20020319JJMIncorporated Chris Ferris' proposed resolution to 6.1.4 Fault Handling in anticipation of its acceptance by the WG
20020318JJMIncorporated resolution to ednote part 2 sec 6.1.3
20020316HFNUpdated section 6.2 Request-Response Message Exchange Pattern
20020316HFNUpdated section 6.2.4 Fault Handling
20020316HFNDeleted section 6.1.5, 6.1.6, and 7.4.1.3
20020312MJHIncorporated issue 16 resolution.
20020312MJHIncorporated issue 113 resolution.
20020312MJHIncorporated issue 48 resolution.
20020312MJHFixed up content list of part 1 in introduction.
20020305MJGRemoved section 1.3 ( Terminology)
20020305MJGRemoved section 1.2 ( Examples)
20020304HFNUpdated rule 8 as per resolution to issue 177. Section on default values seemed already to have been removed.
20020304HFNRemoved last two paragraphs in section "RPC and SOAP Header" talking about non-normative example text
20020228HFNUpdated abstract slightly
20020228HFNAdd security considerations text.
20020228HFNAdded second part of resolution of issue 59: Say that we mandate support for UTF-8 and UTF-16
20020228HFNMove the HTTP specific examples in Appendix B1 to Appendix C.
20020227MJGChanged all refs to transport message exchange to message exchange
20020227MJGMoved ednote from 6.1.3 to be text in 6
20020225MJGRemoved reference to 'Simple Authentication Feature' in HTTP binding
20020225MJGadded id attrs to all div elements
20020225MJGRemoved section 7.5.2
20020225MJGRemoved redundant text from 3.1.2
20020221MJGEdited examples so that no line is longer than 66 characters
20020220MJGMoved SOAP HTTP Examples to an appendix marked as non-normative
20020220MJGAdded text stating the paragraph on transaction ids in Section 4.2 is non-normative
20020219MJGChanged BNF for arraySize to say non negative integer instead of positive integer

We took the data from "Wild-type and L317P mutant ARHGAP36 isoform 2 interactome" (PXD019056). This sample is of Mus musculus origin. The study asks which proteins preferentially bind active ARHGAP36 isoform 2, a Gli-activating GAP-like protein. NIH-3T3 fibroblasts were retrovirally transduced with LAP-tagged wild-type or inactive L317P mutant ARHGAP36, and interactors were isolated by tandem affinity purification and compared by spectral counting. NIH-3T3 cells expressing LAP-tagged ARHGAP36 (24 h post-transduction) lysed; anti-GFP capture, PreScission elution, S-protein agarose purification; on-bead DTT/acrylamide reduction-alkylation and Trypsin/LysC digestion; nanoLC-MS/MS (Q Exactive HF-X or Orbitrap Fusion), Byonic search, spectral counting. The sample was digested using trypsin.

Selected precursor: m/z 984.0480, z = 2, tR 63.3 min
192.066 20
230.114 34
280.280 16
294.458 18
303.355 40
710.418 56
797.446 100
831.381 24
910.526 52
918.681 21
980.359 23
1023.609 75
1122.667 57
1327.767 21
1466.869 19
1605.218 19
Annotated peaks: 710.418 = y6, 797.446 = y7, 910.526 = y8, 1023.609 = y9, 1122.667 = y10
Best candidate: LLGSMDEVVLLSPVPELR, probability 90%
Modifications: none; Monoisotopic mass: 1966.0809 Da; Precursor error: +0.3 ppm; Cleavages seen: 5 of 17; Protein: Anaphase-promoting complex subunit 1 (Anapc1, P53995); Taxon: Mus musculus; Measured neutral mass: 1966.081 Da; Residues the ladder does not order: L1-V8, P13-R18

20020219MJGChanged arraySize to use nonNegativeInteger instead of positiveInteger
20020215MJGRemoved old array attributes from encoding schema
20020215MJGAdded new array attributes to encoding schema
20020215MJGRewrote Section 3 from XML Infoset perspective
20020214MJGRemoved NOTATION type and element decl from encoding schema
20020214MJGRolled back Infoset rewrite of RPC section
20020214MJGChanged relevant occurrences of Client and Server to Sender and Receiver for consistency with Part 1.
20020213MJHRemoved (possibly defaulted) from encoding rule 2.
20020213MJHChanged encoding examples to better show inline multirefs and removed corresponding ednote.
20020208MJGAdded examples to Appendix A
20020208MJGChanged Section 4.1 ednote
20020208MJGRewrote Section 4.1 from Infoset perspective
20020201MJHEditorial fix to encoding array example narrative.
20020131MJHAdded new "Decoding faults" subsection as resolution for issues 168 and 170.
20020129MJHPulled out the single/multi ref descriptions in Simple Types/Strings and Simple Types/Array of Bytes into a new separate subsection of the Simple Types section.
20020129MJHMisc editorial fixes.
20020129MJHFixed EBNF reference to use XML Recommendation notation.
20020129MJHFixed reference to SOAP media type draft, removed duplicated information, renumbered following references.
20020125HFNIn section on SOAP data model, changed "The SOAP data model represents information as a graph of typed objects" to "The SOAP data model represents information as a graph of typed nodes"